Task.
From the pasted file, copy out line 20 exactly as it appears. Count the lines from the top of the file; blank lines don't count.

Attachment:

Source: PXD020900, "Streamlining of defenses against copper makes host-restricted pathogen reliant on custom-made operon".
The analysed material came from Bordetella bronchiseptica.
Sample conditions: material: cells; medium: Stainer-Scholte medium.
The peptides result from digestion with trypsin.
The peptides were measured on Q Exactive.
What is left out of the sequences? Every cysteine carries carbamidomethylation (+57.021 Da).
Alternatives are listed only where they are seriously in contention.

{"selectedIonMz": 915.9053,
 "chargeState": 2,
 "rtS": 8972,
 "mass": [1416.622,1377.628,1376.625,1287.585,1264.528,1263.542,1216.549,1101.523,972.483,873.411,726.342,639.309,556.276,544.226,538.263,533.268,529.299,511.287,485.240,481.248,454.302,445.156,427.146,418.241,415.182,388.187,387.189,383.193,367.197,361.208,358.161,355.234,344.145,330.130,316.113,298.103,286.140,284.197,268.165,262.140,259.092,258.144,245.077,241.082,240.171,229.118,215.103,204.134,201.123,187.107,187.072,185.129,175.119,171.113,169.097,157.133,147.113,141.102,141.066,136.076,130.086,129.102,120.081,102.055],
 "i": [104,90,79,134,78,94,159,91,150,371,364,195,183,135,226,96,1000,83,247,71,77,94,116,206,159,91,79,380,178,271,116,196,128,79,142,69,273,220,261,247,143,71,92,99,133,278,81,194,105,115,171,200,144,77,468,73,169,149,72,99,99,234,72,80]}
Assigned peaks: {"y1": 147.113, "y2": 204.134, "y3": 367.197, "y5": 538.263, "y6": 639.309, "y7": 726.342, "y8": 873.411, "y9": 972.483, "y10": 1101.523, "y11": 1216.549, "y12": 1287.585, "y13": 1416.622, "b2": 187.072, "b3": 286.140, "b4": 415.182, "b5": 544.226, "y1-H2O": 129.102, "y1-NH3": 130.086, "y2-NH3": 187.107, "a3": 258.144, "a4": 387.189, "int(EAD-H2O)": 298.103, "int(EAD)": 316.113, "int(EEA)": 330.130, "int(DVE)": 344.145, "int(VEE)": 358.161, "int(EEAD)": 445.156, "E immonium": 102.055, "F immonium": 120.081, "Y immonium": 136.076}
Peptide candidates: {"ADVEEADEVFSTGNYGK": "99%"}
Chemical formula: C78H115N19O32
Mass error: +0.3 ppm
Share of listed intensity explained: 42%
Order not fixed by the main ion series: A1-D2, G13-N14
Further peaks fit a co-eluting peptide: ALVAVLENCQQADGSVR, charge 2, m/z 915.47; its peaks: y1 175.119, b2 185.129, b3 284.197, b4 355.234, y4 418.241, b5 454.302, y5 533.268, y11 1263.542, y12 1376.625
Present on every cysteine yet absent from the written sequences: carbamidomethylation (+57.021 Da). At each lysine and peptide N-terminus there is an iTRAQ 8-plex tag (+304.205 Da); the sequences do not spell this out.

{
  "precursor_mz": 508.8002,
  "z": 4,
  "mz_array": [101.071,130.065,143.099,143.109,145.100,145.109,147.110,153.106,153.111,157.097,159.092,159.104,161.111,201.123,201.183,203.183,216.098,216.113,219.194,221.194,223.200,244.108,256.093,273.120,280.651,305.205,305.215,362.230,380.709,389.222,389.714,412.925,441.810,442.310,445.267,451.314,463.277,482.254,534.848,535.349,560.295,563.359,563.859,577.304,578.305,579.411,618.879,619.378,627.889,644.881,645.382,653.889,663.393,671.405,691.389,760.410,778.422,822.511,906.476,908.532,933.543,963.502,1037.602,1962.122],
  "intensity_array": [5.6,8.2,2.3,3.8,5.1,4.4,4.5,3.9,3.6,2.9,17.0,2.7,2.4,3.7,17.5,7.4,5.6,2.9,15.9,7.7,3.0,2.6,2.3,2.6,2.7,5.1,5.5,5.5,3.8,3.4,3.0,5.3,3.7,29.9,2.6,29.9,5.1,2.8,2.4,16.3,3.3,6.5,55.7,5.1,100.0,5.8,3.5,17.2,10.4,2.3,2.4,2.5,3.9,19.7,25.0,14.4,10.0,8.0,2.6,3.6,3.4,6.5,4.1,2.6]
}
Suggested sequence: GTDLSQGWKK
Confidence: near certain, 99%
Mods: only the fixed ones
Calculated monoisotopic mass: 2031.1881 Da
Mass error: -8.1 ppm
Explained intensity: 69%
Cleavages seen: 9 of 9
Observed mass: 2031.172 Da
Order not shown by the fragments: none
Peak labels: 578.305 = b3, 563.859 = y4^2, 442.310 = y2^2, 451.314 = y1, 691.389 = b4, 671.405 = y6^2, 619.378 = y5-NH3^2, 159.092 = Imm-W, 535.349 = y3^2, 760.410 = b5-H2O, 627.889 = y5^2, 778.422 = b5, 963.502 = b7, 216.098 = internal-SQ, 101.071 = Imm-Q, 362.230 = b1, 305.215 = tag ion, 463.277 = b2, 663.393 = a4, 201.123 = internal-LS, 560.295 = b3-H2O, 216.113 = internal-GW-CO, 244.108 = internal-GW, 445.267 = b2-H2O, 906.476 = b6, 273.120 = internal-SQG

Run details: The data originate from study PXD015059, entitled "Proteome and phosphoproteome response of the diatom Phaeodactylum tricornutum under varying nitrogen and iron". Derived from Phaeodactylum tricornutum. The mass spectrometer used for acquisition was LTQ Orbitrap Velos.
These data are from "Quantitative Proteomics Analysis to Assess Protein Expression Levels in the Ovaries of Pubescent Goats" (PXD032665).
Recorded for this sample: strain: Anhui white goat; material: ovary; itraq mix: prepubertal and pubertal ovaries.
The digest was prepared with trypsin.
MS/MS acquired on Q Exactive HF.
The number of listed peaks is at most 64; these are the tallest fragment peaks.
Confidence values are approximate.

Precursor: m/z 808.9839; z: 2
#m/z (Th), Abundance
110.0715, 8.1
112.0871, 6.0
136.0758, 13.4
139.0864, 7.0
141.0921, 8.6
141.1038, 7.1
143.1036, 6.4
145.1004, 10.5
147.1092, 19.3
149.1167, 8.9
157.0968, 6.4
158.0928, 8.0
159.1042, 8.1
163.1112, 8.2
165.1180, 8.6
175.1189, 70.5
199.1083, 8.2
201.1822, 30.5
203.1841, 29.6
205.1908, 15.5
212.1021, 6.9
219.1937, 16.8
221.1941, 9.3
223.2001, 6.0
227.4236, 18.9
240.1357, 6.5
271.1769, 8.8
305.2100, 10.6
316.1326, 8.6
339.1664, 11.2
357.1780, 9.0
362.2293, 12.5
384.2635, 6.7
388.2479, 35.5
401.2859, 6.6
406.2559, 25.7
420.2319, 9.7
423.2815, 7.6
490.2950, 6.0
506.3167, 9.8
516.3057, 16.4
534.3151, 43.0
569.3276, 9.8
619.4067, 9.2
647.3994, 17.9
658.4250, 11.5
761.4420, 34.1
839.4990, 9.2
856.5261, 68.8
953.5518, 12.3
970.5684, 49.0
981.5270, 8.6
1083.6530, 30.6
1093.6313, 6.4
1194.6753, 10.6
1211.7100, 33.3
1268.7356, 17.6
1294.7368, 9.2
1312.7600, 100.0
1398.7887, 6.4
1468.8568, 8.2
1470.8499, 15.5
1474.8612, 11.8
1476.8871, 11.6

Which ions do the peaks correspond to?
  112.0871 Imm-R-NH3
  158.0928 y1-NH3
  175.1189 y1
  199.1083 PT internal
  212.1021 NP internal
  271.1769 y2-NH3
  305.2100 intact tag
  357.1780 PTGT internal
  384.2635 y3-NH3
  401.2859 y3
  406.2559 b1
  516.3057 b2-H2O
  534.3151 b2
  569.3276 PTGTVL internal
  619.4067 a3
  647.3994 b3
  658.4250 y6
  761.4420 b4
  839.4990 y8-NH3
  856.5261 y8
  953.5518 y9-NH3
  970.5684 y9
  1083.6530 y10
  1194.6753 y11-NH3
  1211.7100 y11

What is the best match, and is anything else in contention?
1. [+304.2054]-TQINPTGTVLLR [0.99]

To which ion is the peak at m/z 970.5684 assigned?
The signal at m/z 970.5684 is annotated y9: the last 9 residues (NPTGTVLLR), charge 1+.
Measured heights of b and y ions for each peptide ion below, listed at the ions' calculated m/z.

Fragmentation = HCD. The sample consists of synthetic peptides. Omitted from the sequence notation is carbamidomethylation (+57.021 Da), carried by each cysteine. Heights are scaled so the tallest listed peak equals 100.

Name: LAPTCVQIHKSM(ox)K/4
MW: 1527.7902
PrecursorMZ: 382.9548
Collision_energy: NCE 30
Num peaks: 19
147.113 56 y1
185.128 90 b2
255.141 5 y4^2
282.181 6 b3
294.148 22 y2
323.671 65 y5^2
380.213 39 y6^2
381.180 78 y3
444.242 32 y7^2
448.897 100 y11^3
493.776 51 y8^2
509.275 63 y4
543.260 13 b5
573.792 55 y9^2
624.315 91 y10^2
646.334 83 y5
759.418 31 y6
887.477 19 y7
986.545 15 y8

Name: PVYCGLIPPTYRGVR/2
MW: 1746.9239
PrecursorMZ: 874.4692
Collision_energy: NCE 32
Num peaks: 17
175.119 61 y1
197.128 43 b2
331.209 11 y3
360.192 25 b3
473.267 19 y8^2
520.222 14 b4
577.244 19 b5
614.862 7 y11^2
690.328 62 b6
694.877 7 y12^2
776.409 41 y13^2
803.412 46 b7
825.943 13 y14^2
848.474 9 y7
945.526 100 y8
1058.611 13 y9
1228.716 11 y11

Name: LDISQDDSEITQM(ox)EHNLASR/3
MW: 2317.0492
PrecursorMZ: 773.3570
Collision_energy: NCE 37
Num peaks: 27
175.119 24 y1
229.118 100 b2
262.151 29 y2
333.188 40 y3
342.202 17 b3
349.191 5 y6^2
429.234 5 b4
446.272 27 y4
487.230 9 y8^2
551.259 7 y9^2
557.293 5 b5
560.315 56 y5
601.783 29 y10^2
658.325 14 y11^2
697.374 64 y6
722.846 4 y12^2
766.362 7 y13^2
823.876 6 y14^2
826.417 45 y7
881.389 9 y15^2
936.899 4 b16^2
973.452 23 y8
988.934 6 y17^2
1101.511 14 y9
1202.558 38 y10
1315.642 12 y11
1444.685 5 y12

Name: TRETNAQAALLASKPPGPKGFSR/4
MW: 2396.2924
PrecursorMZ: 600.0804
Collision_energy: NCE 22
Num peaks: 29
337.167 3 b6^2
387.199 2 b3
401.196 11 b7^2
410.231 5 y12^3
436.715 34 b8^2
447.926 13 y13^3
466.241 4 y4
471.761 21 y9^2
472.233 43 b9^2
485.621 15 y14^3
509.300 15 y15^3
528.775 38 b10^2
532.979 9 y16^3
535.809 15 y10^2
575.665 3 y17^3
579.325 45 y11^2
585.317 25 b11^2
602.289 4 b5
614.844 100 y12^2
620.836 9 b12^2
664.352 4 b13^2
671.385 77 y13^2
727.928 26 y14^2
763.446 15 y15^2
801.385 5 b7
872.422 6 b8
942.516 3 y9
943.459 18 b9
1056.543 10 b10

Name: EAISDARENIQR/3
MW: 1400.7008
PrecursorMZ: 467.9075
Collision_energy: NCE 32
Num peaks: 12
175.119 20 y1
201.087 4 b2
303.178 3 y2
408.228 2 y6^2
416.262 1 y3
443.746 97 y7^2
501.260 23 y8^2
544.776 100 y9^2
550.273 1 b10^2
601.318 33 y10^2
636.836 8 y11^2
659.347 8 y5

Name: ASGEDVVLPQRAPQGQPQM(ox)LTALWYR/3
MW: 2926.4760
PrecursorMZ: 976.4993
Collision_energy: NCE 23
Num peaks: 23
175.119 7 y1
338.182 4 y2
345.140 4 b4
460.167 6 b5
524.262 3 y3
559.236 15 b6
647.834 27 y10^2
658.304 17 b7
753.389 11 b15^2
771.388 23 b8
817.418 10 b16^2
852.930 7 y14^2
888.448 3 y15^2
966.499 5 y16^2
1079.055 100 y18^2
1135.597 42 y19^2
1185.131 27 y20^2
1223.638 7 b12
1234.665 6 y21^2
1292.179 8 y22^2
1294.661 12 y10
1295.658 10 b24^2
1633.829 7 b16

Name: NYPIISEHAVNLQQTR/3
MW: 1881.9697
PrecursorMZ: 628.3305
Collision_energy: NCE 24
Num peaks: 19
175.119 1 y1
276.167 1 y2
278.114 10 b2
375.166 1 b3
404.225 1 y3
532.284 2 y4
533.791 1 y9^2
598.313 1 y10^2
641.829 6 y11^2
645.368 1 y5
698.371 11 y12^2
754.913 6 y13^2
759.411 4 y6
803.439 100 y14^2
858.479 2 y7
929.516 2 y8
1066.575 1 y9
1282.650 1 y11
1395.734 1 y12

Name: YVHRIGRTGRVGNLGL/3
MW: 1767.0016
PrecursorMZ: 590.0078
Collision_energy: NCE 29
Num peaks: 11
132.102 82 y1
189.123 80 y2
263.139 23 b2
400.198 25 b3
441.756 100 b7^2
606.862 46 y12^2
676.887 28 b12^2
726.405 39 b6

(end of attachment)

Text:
Present on every cysteine yet absent from the written sequences: carbamidomethylation (+57.021 Da). At each lysine and peptide N-terminus there is an iTRAQ 8-plex tag (+304.205 Da); the sequences do not spell this out.